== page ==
Today I’m thinking about hate speech.
There are a couple of different things that have kicked this off–a video making the rounds of the internet right now, of a young man eloquently describing how his parents’ sexuality has had absolutely no effect on his ability to be a productive citizen (http://www.youtube.com/watch?feature=player_embedded&v=yMLZO-sObzQ), and a post on Dances With Fat about the number of anti-fat messages we see in an average day (http://danceswithfat.wordpress.com/2010/03/07/386170-unhelpful-things/)–and reading the discussions that inevitably follow these sorts of videos/articles, I’ve been impressed and amazed at how many of my friends are riding out under the “All God’s Children Got a Place in the Choir” banner. It says something, I think, that there are so many people just in my small corner of the world who are passionate about treating all humans with love and decency. It gives me hope, and warms my inky soul.
It also makes me wonder when it became a social norm for us to extend more love to others than we show to ourselves. I’m personally guilty as sin on this point–the little demons that live in my brain are vitriolic, hateful, and downright mean…and yet apparently, at least according to popular culture, that’s somehow ok. You’re supposed to hate yourself. Women are supposed to get together and moan about their uncooperative hair, their imperfect skin, their less-than-dazzling teeth, their non-Barbie measurements. (I’m given to understand that men deal with this too, but I won’t presume to speak for someone else’s experience.) We’re supposed to use language about ourselves that is demeaning, shaming, spiteful, and unproductive. That’s just how the world works, right?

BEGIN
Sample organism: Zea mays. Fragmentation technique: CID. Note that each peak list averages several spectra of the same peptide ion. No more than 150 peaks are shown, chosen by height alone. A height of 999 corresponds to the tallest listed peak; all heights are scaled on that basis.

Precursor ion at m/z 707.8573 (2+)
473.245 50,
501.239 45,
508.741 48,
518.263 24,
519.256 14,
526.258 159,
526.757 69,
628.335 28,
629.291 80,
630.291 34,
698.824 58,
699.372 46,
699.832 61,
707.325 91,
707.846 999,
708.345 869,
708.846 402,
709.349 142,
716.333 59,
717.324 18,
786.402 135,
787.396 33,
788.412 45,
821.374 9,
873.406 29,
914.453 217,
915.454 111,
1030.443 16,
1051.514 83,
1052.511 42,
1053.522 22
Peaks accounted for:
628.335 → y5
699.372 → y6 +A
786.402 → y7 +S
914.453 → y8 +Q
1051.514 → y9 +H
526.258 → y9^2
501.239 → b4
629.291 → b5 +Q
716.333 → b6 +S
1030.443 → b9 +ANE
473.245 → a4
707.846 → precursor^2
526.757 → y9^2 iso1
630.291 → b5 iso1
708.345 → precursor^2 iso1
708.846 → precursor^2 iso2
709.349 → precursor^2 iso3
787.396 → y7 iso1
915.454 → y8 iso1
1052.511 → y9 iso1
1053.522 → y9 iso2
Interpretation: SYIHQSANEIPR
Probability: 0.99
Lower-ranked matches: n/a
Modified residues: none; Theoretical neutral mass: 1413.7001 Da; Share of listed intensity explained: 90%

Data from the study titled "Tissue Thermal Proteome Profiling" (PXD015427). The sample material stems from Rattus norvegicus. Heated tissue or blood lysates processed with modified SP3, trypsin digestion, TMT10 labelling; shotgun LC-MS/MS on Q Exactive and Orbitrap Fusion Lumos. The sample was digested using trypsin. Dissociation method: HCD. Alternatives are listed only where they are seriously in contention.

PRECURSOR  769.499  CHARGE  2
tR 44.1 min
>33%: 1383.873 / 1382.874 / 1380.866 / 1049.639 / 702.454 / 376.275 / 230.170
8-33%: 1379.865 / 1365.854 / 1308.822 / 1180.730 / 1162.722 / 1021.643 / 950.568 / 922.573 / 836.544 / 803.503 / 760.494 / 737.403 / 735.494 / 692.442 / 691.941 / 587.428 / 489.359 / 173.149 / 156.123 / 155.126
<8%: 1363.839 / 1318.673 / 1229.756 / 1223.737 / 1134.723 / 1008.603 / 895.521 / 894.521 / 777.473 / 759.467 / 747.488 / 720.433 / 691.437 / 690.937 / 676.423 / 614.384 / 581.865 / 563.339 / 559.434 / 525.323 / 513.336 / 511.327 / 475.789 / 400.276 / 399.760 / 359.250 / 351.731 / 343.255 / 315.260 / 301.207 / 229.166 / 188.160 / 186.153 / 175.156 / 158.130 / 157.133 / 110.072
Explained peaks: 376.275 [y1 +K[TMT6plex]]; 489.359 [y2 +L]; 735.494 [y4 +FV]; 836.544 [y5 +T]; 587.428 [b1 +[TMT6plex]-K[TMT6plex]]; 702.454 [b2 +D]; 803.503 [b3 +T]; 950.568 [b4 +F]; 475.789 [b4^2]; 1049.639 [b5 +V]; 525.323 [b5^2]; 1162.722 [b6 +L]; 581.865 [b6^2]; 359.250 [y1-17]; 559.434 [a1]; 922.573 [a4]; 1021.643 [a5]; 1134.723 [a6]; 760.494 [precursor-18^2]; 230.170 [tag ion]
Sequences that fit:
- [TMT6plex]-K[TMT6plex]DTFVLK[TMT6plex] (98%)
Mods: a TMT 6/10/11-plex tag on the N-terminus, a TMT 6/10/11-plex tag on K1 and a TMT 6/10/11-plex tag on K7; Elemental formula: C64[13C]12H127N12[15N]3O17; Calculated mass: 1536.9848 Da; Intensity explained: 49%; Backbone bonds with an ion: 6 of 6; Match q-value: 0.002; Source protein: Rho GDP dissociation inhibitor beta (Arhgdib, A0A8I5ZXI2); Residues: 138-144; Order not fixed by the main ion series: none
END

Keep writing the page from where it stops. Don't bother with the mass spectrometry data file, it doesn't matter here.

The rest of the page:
But here’s the thing: bullying is never ok, even when it’s coming from within your own brain. We tell kids again and again that it is never ok to mistreat people (or be mistreated) because of their appearance, beliefs, background, lifestyle, or any other distinguishing factor; we tell them that if they’re being bullied, they need to tell someone, and keep telling people until someone does something to make it stop. We tell them that hate speech is strictly prohibited, and that calling people names is unacceptable. We tell them that they are not allowed to hurt each other physically, mentally, or emotionally because of differences, and that a far better goal is to find and embrace our similarities as human beings. And we get very protective of the people we love on this point–when I found out that my little niece was being bullied on the school bus, my first gut-level response ran directly contrary to all the messages of peace and tolerance I’ve ever preached. Bullying is never ok, and she doesn’t have to tolerate it. Ever. And I will enforce that with every ounce of my being, and hopefully teach her to enforce that too.
And all of those messages are wonderful, and all of those messages are true. The only problem is that we don’t seem to be saying these same things to ourselves.
So today’s post is a short one, because I am flatly refusing to spell out my reasoning or provide quippy examples of today’s message. It is a bottom-line truth, and on this point, I shall not be moved:
Bullying is never ok, even when it’s coming from within your own brain. Hate speech is never ok, even when it’s aimed at yourself. If you have nothing constructive to suggest, even to yourself, then you can go right ahead and shut up, because your words are useless at that point except as a weapon, and we have a strict zero-tolerance no-weapons policy in this skull.
In other words, if you can’t say something nice–or at least something useful–then you may sulk silently in the corner until you rot, because I will not allow you, o little mental demons, to talk to me in ways that I would not tolerate from another human being.
Being mean is not ok, and I am not allowed to participate in it, even when no other people were harmed in the making of this self-directed violence. Period. End of post.